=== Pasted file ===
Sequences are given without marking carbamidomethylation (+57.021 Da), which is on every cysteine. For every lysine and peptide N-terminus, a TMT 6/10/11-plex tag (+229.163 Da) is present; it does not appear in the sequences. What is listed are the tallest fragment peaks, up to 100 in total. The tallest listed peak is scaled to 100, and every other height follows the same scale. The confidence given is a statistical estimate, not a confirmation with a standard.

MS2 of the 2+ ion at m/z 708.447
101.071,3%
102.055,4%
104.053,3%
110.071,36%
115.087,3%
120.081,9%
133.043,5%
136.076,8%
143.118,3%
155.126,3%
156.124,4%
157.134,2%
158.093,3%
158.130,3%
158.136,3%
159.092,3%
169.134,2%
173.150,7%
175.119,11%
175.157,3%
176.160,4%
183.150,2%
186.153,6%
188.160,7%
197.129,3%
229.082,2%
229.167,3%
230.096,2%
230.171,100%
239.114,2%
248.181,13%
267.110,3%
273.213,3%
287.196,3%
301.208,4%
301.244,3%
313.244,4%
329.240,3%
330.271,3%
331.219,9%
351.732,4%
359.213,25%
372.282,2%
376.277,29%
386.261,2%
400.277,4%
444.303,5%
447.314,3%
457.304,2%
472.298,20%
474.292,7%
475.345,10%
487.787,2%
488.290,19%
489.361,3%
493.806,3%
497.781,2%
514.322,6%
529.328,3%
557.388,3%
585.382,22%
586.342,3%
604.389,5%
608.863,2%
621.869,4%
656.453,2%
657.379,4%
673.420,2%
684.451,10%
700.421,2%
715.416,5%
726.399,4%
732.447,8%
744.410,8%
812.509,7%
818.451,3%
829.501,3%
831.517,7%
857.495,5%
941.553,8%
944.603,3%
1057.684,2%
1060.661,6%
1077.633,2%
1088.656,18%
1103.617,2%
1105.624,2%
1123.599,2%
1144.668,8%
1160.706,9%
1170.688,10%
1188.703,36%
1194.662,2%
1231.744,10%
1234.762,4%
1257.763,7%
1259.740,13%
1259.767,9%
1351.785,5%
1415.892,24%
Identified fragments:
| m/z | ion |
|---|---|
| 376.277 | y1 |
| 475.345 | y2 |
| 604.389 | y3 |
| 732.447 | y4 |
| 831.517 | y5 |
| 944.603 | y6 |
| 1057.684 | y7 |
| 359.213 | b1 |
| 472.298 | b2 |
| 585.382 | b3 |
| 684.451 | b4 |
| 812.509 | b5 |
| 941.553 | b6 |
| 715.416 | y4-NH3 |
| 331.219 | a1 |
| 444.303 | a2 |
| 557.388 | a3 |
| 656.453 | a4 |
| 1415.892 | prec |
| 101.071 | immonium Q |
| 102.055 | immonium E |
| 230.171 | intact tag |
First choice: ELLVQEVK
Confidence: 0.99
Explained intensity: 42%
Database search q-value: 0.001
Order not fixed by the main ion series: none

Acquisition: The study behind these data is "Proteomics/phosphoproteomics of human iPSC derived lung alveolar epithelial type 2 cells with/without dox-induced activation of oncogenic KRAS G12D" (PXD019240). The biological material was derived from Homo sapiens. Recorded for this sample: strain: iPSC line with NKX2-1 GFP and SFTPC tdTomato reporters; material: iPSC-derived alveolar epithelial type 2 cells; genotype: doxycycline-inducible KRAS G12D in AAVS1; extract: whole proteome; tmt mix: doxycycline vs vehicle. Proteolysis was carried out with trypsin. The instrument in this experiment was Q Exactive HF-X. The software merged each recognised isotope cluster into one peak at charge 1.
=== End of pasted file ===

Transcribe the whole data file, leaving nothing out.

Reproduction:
Sequences are given without marking carbamidomethylation (+57.021 Da), which is on every cysteine. For every lysine and peptide N-terminus, a TMT 6/10/11-plex tag (+229.163 Da) is present; it does not appear in the sequences. What is listed are the tallest fragment peaks, up to 100 in total. The tallest listed peak is scaled to 100, and every other height follows the same scale. The confidence given is a statistical estimate, not a confirmation with a standard.

MS2 of the 2+ ion at m/z 708.447
101.071,3%
102.055,4%
104.053,3%
110.071,36%
115.087,3%
120.081,9%
133.043,5%
136.076,8%
143.118,3%
155.126,3%
156.124,4%
157.134,2%
158.093,3%
158.130,3%
158.136,3%
159.092,3%
169.134,2%
173.150,7%
175.119,11%
175.157,3%
176.160,4%
183.150,2%
186.153,6%
188.160,7%
197.129,3%
229.082,2%
229.167,3%
230.096,2%
230.171,100%
239.114,2%
248.181,13%
267.110,3%
273.213,3%
287.196,3%
301.208,4%
301.244,3%
313.244,4%
329.240,3%
330.271,3%
331.219,9%
351.732,4%
359.213,25%
372.282,2%
376.277,29%
386.261,2%
400.277,4%
444.303,5%
447.314,3%
457.304,2%
472.298,20%
474.292,7%
475.345,10%
487.787,2%
488.290,19%
489.361,3%
493.806,3%
497.781,2%
514.322,6%
529.328,3%
557.388,3%
585.382,22%
586.342,3%
604.389,5%
608.863,2%
621.869,4%
656.453,2%
657.379,4%
673.420,2%
684.451,10%
700.421,2%
715.416,5%
726.399,4%
732.447,8%
744.410,8%
812.509,7%
818.451,3%
829.501,3%
831.517,7%
857.495,5%
941.553,8%
944.603,3%
1057.684,2%
1060.661,6%
1077.633,2%
1088.656,18%
1103.617,2%
1105.624,2%
1123.599,2%
1144.668,8%
1160.706,9%
1170.688,10%
1188.703,36%
1194.662,2%
1231.744,10%
1234.762,4%
1257.763,7%
1259.740,13%
1259.767,9%
1351.785,5%
1415.892,24%
Identified fragments:
| m/z | ion |
|---|---|
| 376.277 | y1 |
| 475.345 | y2 |
| 604.389 | y3 |
| 732.447 | y4 |
| 831.517 | y5 |
| 944.603 | y6 |
| 1057.684 | y7 |
| 359.213 | b1 |
| 472.298 | b2 |
| 585.382 | b3 |
| 684.451 | b4 |
| 812.509 | b5 |
| 941.553 | b6 |
| 715.416 | y4-NH3 |
| 331.219 | a1 |
| 444.303 | a2 |
| 557.388 | a3 |
| 656.453 | a4 |
| 1415.892 | prec |
| 101.071 | immonium Q |
| 102.055 | immonium E |
| 230.171 | intact tag |
First choice: ELLVQEVK
Confidence: 0.99
Explained intensity: 42%
Database search q-value: 0.001
Order not fixed by the main ion series: none

Acquisition: The study behind these data is "Proteomics/phosphoproteomics of human iPSC derived lung alveolar epithelial type 2 cells with/without dox-induced activation of oncogenic KRAS G12D" (PXD019240). The biological material was derived from Homo sapiens. Recorded for this sample: strain: iPSC line with NKX2-1 GFP and SFTPC tdTomato reporters; material: iPSC-derived alveolar epithelial type 2 cells; genotype: doxycycline-inducible KRAS G12D in AAVS1; extract: whole proteome; tmt mix: doxycycline vs vehicle. Proteolysis was carried out with trypsin. The instrument in this experiment was Q Exactive HF-X. The software merged each recognised isotope cluster into one peak at charge 1.